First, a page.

The White House said the incident happened on Monday as the first lady was returning from her appearance on "The View" on Executive One Foxtrot.
The FAA said in a statement that the plane did not have the required amount of separation behind a 200-ton military cargo jet as it should have when it was approaching the base, so it was instructed to perform a "go around" just after 5 p.m.
FAA officials told ABC News that the first lady's aircraft was three miles away from the military jet, whereas the standard distance is five miles.
The problem apparently arose when the air traffic controller at radar control center in the D.C. area handed off responsibility for the two planes despite the fact they were too close together.
"If an airplane is too close behind another airplane, the small tornados that come off the airplane in front can actually upset the airplane flying behind, and cause the airplane flying behind to lose control," said Steve Ganyard, a former Marine fighter pilot.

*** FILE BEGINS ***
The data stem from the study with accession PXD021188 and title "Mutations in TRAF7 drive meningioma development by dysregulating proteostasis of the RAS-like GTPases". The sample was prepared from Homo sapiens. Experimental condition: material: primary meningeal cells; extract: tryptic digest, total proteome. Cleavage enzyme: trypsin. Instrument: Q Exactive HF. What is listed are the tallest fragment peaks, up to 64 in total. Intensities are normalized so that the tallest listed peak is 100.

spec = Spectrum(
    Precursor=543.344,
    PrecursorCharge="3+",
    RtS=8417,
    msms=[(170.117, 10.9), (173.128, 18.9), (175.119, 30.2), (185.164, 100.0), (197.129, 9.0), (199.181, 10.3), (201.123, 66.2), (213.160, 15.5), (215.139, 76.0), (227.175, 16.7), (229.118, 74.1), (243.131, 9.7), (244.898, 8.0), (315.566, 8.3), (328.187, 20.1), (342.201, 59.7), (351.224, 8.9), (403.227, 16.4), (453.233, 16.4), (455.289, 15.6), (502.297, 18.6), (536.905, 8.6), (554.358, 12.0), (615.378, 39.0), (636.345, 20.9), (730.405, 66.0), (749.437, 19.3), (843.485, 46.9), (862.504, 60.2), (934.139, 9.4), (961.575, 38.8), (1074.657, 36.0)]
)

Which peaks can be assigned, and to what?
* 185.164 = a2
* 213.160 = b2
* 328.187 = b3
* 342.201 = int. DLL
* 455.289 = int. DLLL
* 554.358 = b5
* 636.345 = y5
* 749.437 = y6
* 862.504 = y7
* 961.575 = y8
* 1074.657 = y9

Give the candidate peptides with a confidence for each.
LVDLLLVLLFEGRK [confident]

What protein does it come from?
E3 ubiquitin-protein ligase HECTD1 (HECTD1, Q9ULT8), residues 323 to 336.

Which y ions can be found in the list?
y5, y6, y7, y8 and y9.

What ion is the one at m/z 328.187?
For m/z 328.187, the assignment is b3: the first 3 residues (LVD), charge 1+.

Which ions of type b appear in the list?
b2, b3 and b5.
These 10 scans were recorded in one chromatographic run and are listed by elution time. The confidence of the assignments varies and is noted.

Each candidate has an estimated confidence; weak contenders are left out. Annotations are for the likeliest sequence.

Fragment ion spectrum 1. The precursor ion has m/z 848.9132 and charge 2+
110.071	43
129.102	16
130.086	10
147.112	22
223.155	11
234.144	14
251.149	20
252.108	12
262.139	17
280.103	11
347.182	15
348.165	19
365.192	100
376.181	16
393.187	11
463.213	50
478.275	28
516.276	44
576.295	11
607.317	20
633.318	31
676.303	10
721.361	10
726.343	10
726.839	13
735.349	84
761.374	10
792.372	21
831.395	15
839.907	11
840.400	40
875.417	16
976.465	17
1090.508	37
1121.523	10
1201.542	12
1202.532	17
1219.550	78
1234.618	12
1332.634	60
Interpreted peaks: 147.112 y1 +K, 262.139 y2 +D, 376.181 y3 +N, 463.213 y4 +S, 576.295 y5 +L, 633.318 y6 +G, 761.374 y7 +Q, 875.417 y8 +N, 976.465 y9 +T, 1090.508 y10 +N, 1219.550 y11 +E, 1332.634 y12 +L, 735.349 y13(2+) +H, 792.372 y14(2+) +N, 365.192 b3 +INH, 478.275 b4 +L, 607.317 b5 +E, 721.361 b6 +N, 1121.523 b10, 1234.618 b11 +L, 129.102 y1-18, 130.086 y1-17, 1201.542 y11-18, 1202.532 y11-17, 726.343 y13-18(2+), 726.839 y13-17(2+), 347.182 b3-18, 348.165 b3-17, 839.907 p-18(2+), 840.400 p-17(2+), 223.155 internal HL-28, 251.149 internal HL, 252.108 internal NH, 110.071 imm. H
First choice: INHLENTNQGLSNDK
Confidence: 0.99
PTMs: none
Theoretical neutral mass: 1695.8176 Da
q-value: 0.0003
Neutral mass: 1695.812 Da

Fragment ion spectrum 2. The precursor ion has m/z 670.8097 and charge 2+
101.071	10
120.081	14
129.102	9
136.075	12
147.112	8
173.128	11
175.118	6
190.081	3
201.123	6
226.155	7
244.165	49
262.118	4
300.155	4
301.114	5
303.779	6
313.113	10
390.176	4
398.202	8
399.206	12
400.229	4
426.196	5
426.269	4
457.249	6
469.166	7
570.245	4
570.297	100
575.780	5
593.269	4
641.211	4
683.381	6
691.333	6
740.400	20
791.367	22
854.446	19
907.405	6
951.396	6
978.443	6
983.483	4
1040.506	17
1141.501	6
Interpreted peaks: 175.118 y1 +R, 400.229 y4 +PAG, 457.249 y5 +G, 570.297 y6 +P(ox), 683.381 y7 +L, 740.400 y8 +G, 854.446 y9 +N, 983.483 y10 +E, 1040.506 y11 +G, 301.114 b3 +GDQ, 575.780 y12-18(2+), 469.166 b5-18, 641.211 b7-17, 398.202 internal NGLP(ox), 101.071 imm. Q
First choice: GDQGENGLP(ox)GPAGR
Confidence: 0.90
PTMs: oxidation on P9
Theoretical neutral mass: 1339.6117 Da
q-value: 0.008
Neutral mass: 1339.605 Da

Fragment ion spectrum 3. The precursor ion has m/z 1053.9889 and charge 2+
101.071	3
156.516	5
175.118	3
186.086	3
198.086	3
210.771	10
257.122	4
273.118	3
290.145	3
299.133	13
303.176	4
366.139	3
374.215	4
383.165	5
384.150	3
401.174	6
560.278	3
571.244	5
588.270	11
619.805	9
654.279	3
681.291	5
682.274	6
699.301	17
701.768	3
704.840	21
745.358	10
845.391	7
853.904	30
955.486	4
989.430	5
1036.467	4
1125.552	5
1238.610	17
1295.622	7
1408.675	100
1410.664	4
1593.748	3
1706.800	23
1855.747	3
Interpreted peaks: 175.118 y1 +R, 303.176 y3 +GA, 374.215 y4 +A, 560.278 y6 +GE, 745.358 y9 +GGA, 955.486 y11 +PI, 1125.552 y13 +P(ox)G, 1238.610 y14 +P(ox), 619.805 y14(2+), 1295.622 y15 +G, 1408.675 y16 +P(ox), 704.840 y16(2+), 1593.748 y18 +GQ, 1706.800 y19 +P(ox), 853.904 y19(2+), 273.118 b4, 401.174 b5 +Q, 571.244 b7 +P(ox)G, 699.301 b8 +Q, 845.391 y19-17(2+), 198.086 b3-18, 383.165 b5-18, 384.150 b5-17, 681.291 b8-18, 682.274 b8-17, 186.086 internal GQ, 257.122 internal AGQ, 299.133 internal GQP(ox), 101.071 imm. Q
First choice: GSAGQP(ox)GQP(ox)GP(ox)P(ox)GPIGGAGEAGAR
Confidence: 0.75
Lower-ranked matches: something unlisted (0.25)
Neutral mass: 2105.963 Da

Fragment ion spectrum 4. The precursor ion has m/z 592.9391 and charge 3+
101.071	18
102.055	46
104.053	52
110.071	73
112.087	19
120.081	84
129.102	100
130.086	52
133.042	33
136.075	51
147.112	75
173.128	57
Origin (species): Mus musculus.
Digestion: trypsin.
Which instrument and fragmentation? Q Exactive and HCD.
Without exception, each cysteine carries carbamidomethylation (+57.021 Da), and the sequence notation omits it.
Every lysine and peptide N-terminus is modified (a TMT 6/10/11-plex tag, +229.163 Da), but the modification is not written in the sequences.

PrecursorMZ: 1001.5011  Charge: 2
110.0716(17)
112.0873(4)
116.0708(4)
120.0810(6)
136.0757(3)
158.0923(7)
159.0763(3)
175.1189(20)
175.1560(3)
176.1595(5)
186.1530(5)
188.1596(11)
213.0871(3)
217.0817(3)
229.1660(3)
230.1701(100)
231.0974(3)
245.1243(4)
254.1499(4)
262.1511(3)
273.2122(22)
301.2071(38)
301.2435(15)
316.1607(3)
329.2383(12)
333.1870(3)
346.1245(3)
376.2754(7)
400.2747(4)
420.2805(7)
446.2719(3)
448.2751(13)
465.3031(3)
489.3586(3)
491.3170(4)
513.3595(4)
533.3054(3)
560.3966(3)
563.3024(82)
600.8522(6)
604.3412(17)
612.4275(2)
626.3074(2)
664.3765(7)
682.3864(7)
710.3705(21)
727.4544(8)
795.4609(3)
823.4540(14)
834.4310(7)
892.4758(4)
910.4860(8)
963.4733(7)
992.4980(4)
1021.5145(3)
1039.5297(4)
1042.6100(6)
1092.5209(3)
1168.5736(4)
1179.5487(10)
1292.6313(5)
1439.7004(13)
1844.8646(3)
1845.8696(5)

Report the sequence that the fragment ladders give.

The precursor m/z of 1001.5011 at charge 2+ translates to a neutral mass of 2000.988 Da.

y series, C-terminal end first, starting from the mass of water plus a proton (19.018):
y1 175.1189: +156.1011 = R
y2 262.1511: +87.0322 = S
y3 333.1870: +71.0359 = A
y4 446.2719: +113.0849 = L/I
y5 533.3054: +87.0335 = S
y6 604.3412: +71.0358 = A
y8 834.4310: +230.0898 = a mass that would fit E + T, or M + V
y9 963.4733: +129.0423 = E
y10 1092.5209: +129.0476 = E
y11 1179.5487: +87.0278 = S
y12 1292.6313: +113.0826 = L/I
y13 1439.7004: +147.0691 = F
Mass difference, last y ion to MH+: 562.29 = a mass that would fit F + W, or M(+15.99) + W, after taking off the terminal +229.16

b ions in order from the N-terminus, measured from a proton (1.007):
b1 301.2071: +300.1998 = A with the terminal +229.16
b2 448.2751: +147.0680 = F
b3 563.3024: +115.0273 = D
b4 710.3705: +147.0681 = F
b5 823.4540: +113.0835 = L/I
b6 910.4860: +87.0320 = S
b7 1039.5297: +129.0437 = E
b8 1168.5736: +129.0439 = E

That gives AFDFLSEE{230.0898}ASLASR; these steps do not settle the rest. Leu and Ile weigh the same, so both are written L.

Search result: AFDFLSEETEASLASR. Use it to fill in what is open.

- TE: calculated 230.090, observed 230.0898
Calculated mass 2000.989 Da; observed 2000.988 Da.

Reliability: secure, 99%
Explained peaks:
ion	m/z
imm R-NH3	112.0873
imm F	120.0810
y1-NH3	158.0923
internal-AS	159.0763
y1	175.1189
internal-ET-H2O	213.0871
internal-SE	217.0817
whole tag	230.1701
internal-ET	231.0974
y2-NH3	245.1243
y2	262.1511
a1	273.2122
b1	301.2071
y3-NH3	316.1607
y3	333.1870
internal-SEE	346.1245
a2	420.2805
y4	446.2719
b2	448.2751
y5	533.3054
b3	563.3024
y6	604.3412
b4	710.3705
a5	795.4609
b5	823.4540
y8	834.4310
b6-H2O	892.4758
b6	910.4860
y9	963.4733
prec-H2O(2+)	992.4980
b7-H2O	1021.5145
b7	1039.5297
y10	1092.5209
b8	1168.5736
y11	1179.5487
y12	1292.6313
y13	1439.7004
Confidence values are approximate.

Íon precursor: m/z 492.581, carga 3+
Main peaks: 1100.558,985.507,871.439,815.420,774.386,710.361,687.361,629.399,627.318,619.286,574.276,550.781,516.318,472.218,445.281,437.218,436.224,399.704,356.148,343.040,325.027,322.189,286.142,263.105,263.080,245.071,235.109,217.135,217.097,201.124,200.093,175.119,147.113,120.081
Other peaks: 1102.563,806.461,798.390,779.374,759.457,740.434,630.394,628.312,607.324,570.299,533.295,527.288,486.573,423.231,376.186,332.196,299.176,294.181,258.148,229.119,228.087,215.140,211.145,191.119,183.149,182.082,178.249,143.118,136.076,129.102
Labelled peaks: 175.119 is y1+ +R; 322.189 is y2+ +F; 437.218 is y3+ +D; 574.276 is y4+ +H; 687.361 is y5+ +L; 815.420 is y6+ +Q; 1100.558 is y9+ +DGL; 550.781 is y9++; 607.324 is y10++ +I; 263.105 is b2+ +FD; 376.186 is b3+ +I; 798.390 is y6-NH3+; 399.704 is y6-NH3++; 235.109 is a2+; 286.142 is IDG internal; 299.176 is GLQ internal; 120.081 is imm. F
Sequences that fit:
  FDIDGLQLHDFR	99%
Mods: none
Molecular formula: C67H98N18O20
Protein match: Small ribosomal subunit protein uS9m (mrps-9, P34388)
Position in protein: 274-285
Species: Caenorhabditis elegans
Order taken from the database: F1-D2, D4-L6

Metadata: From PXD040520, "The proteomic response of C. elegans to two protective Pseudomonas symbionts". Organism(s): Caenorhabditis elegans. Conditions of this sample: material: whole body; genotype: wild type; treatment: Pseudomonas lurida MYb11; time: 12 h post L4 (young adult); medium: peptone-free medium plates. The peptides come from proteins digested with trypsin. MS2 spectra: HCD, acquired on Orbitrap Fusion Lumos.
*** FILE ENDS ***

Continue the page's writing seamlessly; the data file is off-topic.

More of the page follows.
According to the Washington Post, military controllers realized the problem and asked Mrs. Obama's pilot to perform a series of maneuvers to put more space between the two planes. When that didn't work they told the first lady's plane to make another pass before landing safely.
Authorities said the incident did not cause any panic, and the first lady's plane was never in any danger.
A government source said nobody aboard the plane was aware of anything out of the ordinary. The government source also said an emergency was not declared, and emergency vehicles did not respond.
However, the incident comes at a time when air traffic controllers are already under scrutiny for several reports of air traffic controllers falling asleep on the job. An air traffic controller was suspended on Tuesday after being caught watching a movie on a DVD player while on the job.
The FAA is investigating the latest incident as a possible error by controllers.